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Circulating microRNAs as predictive biomarkers of myocardial infarction: Evidence from the HUNT study

  • Author Footnotes
    1 These authors contributed equally to this work.
    Torbjørn Velle-Forbord
    Footnotes
    1 These authors contributed equally to this work.
    Affiliations
    Department of Circulation and Medical Imaging, Faculty of Medicine and Health Sciences, Norwegian University of Science and Technology (NTNU), Norway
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  • Author Footnotes
    1 These authors contributed equally to this work.
    Maria Eidlaug
    Footnotes
    1 These authors contributed equally to this work.
    Affiliations
    Department of Circulation and Medical Imaging, Faculty of Medicine and Health Sciences, Norwegian University of Science and Technology (NTNU), Norway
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  • Julia Debik
    Affiliations
    Department of Circulation and Medical Imaging, Faculty of Medicine and Health Sciences, Norwegian University of Science and Technology (NTNU), Norway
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  • Julie Caroline Sæther
    Affiliations
    Department of Circulation and Medical Imaging, Faculty of Medicine and Health Sciences, Norwegian University of Science and Technology (NTNU), Norway

    Department of Cardiology, St. Olavs Hospital, Trondheim, Norway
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  • Turid Follestad
    Affiliations
    Department of Public Health and Nursing, Faculty of Medicine and Health Sciences, Norwegian University of Science and Technology (NTNU), Norway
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  • Javaid Nauman
    Affiliations
    Department of Circulation and Medical Imaging, Faculty of Medicine and Health Sciences, Norwegian University of Science and Technology (NTNU), Norway

    Institute of Public Health, College of Medicine and Health Sciences, United Arab Emirates University, Al-Ain, United Arab Emirates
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  • Bruna Gigante
    Affiliations
    Unit of Cardiovascular Epidemiology, Institute for Environmental Medicine, Karolinska Institutet, Stockholm, Sweden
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  • Helge Røsjø
    Affiliations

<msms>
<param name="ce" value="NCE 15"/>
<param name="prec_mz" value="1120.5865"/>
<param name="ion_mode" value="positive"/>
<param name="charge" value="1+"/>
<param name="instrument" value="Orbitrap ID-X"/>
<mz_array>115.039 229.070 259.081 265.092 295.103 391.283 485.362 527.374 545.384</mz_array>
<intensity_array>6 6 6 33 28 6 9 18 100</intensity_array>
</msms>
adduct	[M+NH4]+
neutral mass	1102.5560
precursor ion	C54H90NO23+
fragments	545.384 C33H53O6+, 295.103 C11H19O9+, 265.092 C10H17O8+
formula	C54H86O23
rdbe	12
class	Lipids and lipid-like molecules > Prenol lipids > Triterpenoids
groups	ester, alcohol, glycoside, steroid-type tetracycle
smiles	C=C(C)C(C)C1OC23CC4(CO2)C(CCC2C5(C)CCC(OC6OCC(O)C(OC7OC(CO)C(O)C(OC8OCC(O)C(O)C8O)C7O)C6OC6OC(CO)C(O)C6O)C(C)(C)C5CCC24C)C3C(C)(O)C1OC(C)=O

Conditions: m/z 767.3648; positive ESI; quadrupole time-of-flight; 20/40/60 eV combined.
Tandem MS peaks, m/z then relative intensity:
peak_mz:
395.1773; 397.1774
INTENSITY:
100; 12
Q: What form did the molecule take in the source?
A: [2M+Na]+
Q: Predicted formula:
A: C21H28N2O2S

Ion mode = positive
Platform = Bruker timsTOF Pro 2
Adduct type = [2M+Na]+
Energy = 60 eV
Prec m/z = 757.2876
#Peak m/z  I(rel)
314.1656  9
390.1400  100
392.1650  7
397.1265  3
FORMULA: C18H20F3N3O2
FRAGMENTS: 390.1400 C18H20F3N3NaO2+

Division of Medicine, Akershus University Hospital, Lørenskog, Norway

    Division of Medicine and Laboratory Sciences, The University of Oslo, Oslo, Norway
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  • Torbjørn Omland
    Affiliations
    Division of Medicine, Akershus University Hospital, Lørenskog, Norway

    Division of Medicine and Laboratory Sciences, The University of Oslo, Oslo, Norway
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  • Mette Langaas
    Affiliations
    Department of Mathematical Sciences, Faculty of Information Technology and Electrical Engineering, Norwegian University of Science and Technology (NTNU), Norway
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  • Anja Bye
    Correspondence
    Corresponding author. NTNU, Department of Circulation and Medical Imaging, Postboks 8905, Medisinsk teknisk forskningssenter, 7491, Trondheim, Norway.
    Affiliations
    Department of Circulation and Medical Imaging, Faculty of Medicine and Health Sciences, Norwegian University of Science and Technology (NTNU), Norway

    Department of Cardiology, St. Olavs Hospital, Trondheim, Norway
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  • Author Footnotes
    1 These authors contributed equally to this work.

      Highlights

      • 6 circulating microRNAs were associated with 10-year risk of myocardial infarction.
      • Adding 5 microRNAs to the Framingham Risk Score significantly improved prediction.
      • Adding other risk factors to the Framingham Risk Score did not improve prediction.

      Abstract

      Background and aims

      Several risk prediction models for coronary heart disease (CHD) are available today, however, they only explain a modest proportion of the incidence. Circulating microRNAs (miRs) have recently been associated with processes in CHD development, and may therefore represent new potential risk markers. The aim of the study was to assess the incremental value of adding circulating miRs to the Framingham Risk Score (FRS).

      Methods

      This is a case-control study with a 10-year observation period, with fatal and non-fatal myocardial infarction (MI) as endpoint. At baseline, ten candidate miRs were quantified by real-time polymerase chain reaction in serum samples from 195 healthy participants (60–79 years old). During the follow-up, 96 participants experienced either a fatal (n = 36) or a non-fatal MI (n = 60), whereas the controls (n = 99) remained healthy. By using best subset logistic regression, we identified the miRs that together with the FRS for hard CHD best predicted future MI. The model evaluation was performed by 10-fold cross-validation reporting area under curve (AUC) from the receiver operating characteristic curve (ROC).

      Results

      The best miR-based logistic regression risk-prediction model for MI consisted of a combination of miR-21-5p, miR-26a-5p, mir-29c-3p, miR-144-3p and miR-151a-5p. By adding these 5 miRs to the FRS, AUC increased from 0.66 to 0.80. In comparison, adding other important CHD risk factors (waist-hip ratio, triglycerides, glucose, creatinine) to the FRS only increased AUC from 0.66 to 0.68.

      Conclusions

      Circulating levels of miRs can add value on top of traditional risk markers in predicting future MI in healthy individuals.

      Graphical abstract

      Keywords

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